Helping others overcome obstacles on the path to success

By

Penny Walker

Editor's note: This is part of a series of profiles for spring 2016 commencement. See the rest here .

Zachariah Tolliver knows firsthand the challenges of being a non-traditional minority student. He has conquered those obstacles — he graduates with a bachelor’s in political science this May — and has worked during his time at Arizona State University to help others do the same.

“Minority males are the lowest graduating demographic,” said Tolliver, who will be the first person in his family to graduate.

To combat that disparity, Maricopa Community College founded the Male Empowerment Network, “which caters to minority males and focuses on providing them the resources and tools necessary not only to graduate but to be successful beyond graduation,” Tolliver said. He was part of the ASU branch launched in December 2015, serving as vice president.

“We started with six members back in December; however, this April we successfully held our first induction and graduation ceremony, which we honored three graduates and also inducted more the 20 members,” said Tolliver, who transferred to ASU from Phoenix College. “This has been more than I could’ve asked for at ASU; to be asked to lead such an initiative and watch everything we wanted come to fruition has been humbling and gratifying.

“Many of our guys come from less than ideal conditions and circumstances; however, they defied the odds and made it to the big stage to complete their bachelor’s degree. Not only have we made this thrive thus far at ASU, we have partnered with Maricopa Community Colleges, who founded this initiative, to create a pipeline for upcoming minority males to attend ASU and not only have a home but a support group to aid them in their success.”

Tolliver, who was recently accepted into the Sandra Day O’Connor College of Law, is proud to continue this philanthropy work at ASU. He took some time to answer questions about his time at ASU:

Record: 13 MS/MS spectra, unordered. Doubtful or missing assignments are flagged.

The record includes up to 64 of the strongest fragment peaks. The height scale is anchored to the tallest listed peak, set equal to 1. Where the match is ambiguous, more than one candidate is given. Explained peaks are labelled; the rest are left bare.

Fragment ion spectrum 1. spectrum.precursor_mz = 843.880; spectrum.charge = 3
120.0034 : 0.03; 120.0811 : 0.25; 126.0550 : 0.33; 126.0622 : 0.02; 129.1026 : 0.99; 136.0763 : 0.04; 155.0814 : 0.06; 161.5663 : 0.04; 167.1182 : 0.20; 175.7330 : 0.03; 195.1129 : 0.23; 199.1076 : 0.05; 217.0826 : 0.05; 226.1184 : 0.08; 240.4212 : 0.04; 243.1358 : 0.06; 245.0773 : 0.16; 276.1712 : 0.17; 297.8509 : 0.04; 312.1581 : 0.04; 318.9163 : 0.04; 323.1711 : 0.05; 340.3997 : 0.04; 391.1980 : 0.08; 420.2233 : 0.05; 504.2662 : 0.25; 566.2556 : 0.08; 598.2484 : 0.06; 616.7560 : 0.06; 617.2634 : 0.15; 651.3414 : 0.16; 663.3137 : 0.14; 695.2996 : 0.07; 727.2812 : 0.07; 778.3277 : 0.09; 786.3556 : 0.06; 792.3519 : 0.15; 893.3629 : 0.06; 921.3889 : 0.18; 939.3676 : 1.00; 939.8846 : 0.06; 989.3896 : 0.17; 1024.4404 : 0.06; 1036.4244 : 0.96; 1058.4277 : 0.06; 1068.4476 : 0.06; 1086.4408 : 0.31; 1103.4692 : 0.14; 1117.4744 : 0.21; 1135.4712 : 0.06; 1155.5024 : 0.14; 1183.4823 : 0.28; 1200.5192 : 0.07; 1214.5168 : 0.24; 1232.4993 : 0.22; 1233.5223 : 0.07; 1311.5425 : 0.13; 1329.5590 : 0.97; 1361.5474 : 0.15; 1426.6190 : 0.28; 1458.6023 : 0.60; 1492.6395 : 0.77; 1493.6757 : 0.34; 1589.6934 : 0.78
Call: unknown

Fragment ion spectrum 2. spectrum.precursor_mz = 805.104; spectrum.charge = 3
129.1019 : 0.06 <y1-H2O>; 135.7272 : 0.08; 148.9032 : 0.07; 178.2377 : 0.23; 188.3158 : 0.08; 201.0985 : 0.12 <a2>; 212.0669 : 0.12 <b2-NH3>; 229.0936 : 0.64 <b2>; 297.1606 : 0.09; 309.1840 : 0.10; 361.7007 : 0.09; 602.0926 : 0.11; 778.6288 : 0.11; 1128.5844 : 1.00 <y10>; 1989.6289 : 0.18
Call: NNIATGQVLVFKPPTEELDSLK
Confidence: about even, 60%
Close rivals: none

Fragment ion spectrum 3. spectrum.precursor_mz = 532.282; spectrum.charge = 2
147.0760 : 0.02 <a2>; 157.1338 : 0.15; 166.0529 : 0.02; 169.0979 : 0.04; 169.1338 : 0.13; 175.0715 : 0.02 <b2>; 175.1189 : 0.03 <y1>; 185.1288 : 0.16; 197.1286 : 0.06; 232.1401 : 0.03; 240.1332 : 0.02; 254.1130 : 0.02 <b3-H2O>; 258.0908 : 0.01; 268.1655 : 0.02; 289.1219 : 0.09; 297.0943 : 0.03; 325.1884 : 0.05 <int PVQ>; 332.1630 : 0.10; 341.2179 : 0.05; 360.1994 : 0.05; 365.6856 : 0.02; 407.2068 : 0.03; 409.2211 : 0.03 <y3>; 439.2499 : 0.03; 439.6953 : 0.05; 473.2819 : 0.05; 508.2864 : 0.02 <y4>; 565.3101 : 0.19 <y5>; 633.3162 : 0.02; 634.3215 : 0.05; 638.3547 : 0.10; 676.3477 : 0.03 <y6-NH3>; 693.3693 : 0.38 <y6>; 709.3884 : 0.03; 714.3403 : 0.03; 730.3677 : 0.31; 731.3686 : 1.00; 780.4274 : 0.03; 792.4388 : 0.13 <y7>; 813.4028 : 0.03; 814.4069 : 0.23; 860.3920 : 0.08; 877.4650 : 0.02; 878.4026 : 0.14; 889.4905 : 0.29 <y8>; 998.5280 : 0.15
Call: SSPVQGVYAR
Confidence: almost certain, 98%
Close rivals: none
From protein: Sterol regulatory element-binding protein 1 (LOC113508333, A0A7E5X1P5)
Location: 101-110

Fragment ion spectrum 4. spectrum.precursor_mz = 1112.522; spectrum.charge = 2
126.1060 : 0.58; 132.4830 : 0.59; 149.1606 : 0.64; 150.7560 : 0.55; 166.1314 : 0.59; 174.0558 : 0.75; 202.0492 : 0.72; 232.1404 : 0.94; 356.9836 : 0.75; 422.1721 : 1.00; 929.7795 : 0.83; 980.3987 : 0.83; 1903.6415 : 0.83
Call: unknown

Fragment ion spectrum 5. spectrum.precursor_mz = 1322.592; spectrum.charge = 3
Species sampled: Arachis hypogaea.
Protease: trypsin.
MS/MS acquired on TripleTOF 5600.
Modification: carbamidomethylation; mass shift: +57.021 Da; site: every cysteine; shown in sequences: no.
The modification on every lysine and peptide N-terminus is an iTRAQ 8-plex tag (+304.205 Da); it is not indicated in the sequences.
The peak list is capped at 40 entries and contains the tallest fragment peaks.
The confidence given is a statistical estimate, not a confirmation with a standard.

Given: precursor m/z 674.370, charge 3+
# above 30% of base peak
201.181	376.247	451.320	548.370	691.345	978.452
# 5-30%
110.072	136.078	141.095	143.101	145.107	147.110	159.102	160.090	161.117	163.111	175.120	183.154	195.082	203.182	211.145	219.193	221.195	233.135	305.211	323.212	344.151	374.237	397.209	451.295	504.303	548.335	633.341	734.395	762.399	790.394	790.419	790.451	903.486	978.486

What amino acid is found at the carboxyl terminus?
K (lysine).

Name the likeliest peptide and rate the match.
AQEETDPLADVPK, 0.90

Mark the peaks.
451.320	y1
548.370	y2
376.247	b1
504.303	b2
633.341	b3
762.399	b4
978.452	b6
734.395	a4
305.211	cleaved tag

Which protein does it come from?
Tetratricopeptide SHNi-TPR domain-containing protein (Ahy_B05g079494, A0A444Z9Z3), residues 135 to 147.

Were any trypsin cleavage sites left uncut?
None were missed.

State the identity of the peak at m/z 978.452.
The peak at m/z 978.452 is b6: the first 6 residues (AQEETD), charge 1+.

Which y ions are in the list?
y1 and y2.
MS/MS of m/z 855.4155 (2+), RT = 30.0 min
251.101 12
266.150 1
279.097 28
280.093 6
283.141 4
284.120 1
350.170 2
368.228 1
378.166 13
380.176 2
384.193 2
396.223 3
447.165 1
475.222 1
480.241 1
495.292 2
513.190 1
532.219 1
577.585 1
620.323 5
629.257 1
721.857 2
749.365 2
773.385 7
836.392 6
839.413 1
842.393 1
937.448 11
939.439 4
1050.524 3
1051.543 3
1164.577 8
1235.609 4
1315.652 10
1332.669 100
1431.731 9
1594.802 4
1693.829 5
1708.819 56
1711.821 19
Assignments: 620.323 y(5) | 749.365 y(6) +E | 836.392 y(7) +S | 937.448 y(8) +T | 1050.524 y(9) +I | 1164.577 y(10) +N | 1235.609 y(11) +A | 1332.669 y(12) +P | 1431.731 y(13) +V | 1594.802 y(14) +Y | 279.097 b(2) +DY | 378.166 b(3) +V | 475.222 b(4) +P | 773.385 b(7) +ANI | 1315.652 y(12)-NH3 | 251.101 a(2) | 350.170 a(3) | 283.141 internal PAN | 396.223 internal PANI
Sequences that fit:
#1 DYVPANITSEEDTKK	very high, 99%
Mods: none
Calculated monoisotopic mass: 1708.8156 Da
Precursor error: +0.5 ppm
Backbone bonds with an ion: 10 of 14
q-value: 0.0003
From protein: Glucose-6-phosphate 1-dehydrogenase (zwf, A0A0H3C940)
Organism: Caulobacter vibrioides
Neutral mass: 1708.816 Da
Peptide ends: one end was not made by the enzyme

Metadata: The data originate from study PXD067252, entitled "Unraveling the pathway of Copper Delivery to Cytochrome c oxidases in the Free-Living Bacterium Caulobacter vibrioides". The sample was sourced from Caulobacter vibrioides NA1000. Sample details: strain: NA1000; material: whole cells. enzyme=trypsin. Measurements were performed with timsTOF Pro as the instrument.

Question: What was your “aha” moment, when you realized you wanted to study the field you majored in?

Answer: I’ve always had high interest in law and aspirations of becoming a lawyer. So when choosing an undergraduate degree, I wanted to choose something that correlated with law school and would give me a foundation. Political science not only provided me the foundation to prepare for law school, it also gave me many new perspectives on life and offered great conversation in the classroom.

Q: What’s something you learned while at ASU — in the classroom or otherwise — that surprised you, that changed your perspective?

A: Something I learned at ASU that changed my perspective was how policies came to light and all the working that lead up to policies being implemented. I believe policies sometimes are manipulated to fit persons’ or industries’ agenda, and learning about lobbyists and other persons who influence these type of policies was very interesting.

Q: Why did you choose ASU?

A: I chose ASU because not only was it close to home, but I remember going to Tempe Town Lake when I was younger and just staring at the stadium. I wanted to play there so bad and I wanted to be a Sun Devil even more, though I would not get the opportunity to play on that field. I was given the same stage on a different level and not only am I a Sun Devil for life, I’ve paved the way for other people from my background to become Sun Devils as well.

Q: What was your favorite spot on campus, whether for studying, meeting friends or just thinking about life?

A: My favorite spot on campus is “Club Hayden,” also known as Hayden Library. In being a successful transfer student, it was important to develop a great work ethic, and in achieving this work ethic I spent a lot of time at Hayden Library. Also it’s just a really cool place and atmosphere to be in; however, I will say there is no bad spot on campus. Anywhere you go on campus you can find a great spot to do homework, take a break, or just think for a while and enjoy the day.

Q: If someone gave you $40 million to solve one problem on our planet, what would you tackle?

A: If I were given $40 million to solve a problem, it would be within the minority community and promoting higher education. I believe a lot of the problems we face in the minority community are a result of lack of opportunity. I would want to provide these young men the opportunity and hope. I would continue to do my philanthropy work at ASU with the initiative and would use the funds for programs for high school and community college students. Also I would go into the community and get young men off the streets and lead them back to school by having community meetings where we talk about education and various other topics that apply to life such as resumes, finances, etc.